Good post, Jon. But, you've only cast some doubts here and raised some questions. You have not shown that GW rejected the Trinity or the deity of Jesus.
I think all we've established here is that there's an element of mystery to GW's Christian doctrine. This much, I readily grant.
And Tom Van Dyke left the next comment about "burdens":
Well, Brian, I must admit I don't see much "Christian" in GW's doctrine either. Claiming him for Christianity by default---by what he didn't say, which seems to be Liliback's argument---doesn't rock for me. Burden of proof must be shared, and made by affirmative argument.
In fact, the most explicitly theological thing from Washington I've seen is Masonic, and I've seen nothing comparably "Christian":
"At the same time, I request you will be assured of my best wishes and earnest prayers for your happiness while you remain in this terrestrial mansion and that we may hereafter meet as brethren in the eternal Temple of the Supreme Architect."---from a 1792 letter
Indeed I agree both sides should equally share the burden. And I've searched for smoking guns in Washington's 20,000 pages of known recorded writings and speeches and on the doctrines of orthodox Trinitarian Christianity, there are none. You can try the search engine there and see for yourself. There's lots of evidence on Washington's belief in Providence and his support for religion in general, how it fosters virtue necessary for republican government. And there's evidence of his positive feelings on Christianity, but no smoking guns on his belief in doctrines like the Trinity, Atonement or infallibility of the Bible. He simply never discusses these things. And when one peers into the void of abstract God words like "Providence" that's when folks on various sides "read in" their desires, not what Washington specifically said.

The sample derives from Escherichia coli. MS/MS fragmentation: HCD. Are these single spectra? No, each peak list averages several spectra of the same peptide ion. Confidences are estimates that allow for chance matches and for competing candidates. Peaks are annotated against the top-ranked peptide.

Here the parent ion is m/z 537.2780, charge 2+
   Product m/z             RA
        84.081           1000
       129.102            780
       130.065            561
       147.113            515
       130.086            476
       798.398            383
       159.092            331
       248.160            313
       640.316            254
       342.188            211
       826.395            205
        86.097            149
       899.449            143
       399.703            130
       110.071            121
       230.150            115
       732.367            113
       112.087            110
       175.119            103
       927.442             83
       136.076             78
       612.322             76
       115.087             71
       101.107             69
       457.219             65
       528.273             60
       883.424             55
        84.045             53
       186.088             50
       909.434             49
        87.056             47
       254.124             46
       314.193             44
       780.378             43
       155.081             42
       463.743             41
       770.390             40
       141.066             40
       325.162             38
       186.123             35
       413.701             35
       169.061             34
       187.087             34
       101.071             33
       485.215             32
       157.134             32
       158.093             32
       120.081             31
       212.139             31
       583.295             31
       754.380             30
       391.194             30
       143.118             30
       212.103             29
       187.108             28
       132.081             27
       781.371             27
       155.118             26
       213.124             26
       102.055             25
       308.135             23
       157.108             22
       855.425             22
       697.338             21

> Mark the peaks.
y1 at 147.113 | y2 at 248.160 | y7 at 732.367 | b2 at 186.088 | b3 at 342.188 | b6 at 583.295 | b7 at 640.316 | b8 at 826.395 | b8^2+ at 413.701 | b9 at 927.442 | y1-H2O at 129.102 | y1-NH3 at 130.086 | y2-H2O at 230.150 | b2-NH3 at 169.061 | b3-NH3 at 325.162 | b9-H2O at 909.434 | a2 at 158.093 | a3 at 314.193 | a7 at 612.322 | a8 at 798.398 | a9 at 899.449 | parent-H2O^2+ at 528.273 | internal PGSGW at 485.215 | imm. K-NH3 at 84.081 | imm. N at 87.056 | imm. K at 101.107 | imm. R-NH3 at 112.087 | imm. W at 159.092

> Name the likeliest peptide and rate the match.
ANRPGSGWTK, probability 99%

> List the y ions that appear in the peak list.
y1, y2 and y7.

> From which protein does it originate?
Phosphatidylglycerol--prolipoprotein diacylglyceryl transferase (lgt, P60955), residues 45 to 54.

In Peter Lillback's case, he reads in belief in orthodox Trinitarian doctrine. If you watch the following video of him discussing Washington's creed, he too discusses "burdens" and acts as though the fact that Washington regularly worshipped in the Trinitarian Anglican/Episcopal Church is something that skeptical scholars would have a hard time answering.
Not only is this claim easily answered, but it's answered with a factual dynamic that probably disturbs Lillback, such that he and likeminded folks desire to explain it away (he certainly didn't adequately deal with it in the 1200 pages of "George Washington's Sacred Fire"): Key Founders commonly worshipped in Trinitarian Churches while privately disbelieving in orthodox doctrines. This certainly applies to Jefferson, Franklin, Marshall, and probably James Madison whom George Ticknor founder of the Boston Public library testified "pretty distinctly intimated to me his own regard for the Unitarian doctrines." In John Adams' case his Congregational Church -- a Church with Trinitarian origins -- had ministers that preached these unitarian doctrines as of 1750! Indeed in many ways, unitarianism was spearheaded by ministers coming out of Trinitarian Churches (like Joseph Priestley and Richard Price, who preached Unitarianism in the English Presbyterian Churches, and more New England Congregational ministers that I can name in a short space) who rejected the official Trinitarian doctrines of their churches.
Lillback in his book does attempt at a smoking gun to prove Washington's orthodox Trinitarianism: Oaths that he took while becoming a Godfather and a Vestryman in the Anglican/Episcopal Church. As the argument goes, if Washington not only worshipped in a Trinitarian Church but took oaths to Trinitarianism while privately disbelieving in those doctrines, he was a dishonorable hypocrite. [I guess in the same sense that folks who get divorced are dishonorable hypocrites because they -- the ones who got married the Church -- pledged in a covenant before God "till death do us part."]